UI/UX Developer & Application Developer

Project Description

NASA astronauts have been using the same model of spacesuit for spacewalks since we went to the Moon. That was in the 80's!


In the fall of 2018, NASA announced its first Spacesuit User Interface Technologies for Students (S.U.I.T.S) Design Challenge. The challenge involved designing and developing an augmented reality interface that would ideally be built into the headpiece of the next-generation spacesuit. Our team and nine other schools across the nation were selected to participate in the semester-long challenge.

The goal of this project was to design a user-friendly mixed reality experience that increases the efficiency while performing a set of given tasks during an EVA. In order for a Mixed Reality (MR) Heads Up Display (HUD) to be effective, the the team designed an interface with the goals that it should be simple and intuitive. To ensure safety and flexibility, the interactions are hands free with the option of using gesture controls. Voice commands show and hide elements of the UI on demand.

The user retains control over the user interface (UI) with user initiated interactions that show and hide obstructing overlays. The user is prompted for interaction with the system using an intuitive interface, that incorporates guided step by step instructions and a schematics overlay. Usability testing was performed to ensure that the design implementation meets our requirements, followed by iterations of development and design  updates. The third set of testing at NASA Johnson also revealed some interesting features that could be added to the interface to enhance usability. These features are voice guided instructions along with the written interface and animations, as well as audio cues for warning alerts.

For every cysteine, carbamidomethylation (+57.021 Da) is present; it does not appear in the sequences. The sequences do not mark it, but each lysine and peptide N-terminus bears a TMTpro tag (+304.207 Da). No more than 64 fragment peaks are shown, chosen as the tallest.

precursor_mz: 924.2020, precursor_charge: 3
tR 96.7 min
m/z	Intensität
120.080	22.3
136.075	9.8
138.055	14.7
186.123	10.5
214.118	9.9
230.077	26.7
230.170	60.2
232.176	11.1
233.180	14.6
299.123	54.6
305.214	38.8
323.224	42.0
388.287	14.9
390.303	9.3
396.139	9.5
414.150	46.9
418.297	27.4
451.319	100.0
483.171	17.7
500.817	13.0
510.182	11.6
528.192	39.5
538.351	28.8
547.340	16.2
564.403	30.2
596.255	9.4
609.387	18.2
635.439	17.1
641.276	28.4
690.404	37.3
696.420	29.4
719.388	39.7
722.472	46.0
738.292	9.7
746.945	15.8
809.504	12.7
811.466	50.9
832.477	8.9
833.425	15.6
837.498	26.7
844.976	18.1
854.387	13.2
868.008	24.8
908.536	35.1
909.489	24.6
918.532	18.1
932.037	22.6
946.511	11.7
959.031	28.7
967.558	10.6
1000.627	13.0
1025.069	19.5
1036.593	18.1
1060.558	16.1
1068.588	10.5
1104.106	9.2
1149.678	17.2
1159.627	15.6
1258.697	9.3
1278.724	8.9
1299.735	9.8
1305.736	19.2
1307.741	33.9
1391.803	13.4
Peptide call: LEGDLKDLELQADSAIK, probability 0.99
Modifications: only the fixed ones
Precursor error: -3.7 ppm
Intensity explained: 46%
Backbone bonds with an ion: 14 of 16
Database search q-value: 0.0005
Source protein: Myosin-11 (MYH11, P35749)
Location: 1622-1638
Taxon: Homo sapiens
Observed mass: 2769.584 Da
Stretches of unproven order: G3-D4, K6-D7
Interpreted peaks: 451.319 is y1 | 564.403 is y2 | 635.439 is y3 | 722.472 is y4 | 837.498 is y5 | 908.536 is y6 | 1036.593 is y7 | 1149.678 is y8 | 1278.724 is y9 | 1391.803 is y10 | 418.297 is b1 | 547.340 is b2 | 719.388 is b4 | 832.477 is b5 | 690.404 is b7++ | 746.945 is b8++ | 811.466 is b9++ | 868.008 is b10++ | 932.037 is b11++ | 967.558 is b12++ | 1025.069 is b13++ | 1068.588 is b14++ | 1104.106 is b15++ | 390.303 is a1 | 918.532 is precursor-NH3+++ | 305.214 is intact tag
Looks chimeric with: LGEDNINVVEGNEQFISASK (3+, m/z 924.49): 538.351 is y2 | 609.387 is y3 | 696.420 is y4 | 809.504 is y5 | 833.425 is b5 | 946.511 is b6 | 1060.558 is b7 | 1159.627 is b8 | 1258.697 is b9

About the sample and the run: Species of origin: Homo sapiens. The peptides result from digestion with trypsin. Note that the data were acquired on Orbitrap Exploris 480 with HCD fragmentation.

Mixed reality: Your world is the canvas


Microsoft HoloLens is the first self-contained, holographic computer, enabling you to engage with your digital content and interact with holograms in the world around you.

The Design Process & Deliverables

Phase 1 Define

Created initial proposal by brainstorming the product and how we would  execute on the project at the highest level with all necessary stakeholders.


Deliverable Proposal

Phase 2 Ideate Prototype User Test

Once selected a by a committee we were given documentation on current  processes and feature requirements. With this information the team refined assumptions and filled in the blanks by creating a user persona, application flow and GUI design prototype.


Deliverable Preliminary Design Report

Phase 3 Design & Build

Coded and designed assets were assembled to create a product that follows the product design specifications.


Deliverable Build Created with Unity

Phase 4 Ideate Analyze & Iterate

At Johnson Space Center we where able to test our build with personnel that support EVA operations. That allowed the team to generate data-driven product improvement through measuring and iterating the product.


Deliverable Final Report

Final UI Design

The final designs were created based on the system requirements and results of the usability evaluations.  The interface consists of two main panels with EVA time as fixed object, available across panels.  The EVA time is presented at the top right of the user’s point of view providing how long a user has been conducting the EVA.


The two main panels are visible when a user first opens the interface, Telemetry Panel and Task Selection Panel.  On the Telemetry Data Panel are data sets grouped into 5 categories Battery, Oxygen, Water, Suit, and Environment. Data sets are considered optimal when that are colored in blue.  When data set is not in an optimal state, it is highlighted and turned red. A fixed waring panel appears under the EVA time indicating which data set is not in an optimal state. Switches are grayed out when off and red when on, similar to warnings on car dashboards.


On the Task Selection Panel are tabs indicating what task are available for the user to complete. Once a the user select desired tab using a the one figure click gesture or says “Start [Name of Procedure] the Instruction Panel will appear.


On the Instruction Panel the title of the panel includes the name procedure and pagination. The content of the panel includes the step number, instructions, animation on how to complete the step, directional button, and schematic button. Users can use voice commands such as “Next” “Previous” and “Open/Hide Schematic” to select designated buttons.




Morgan H. McKie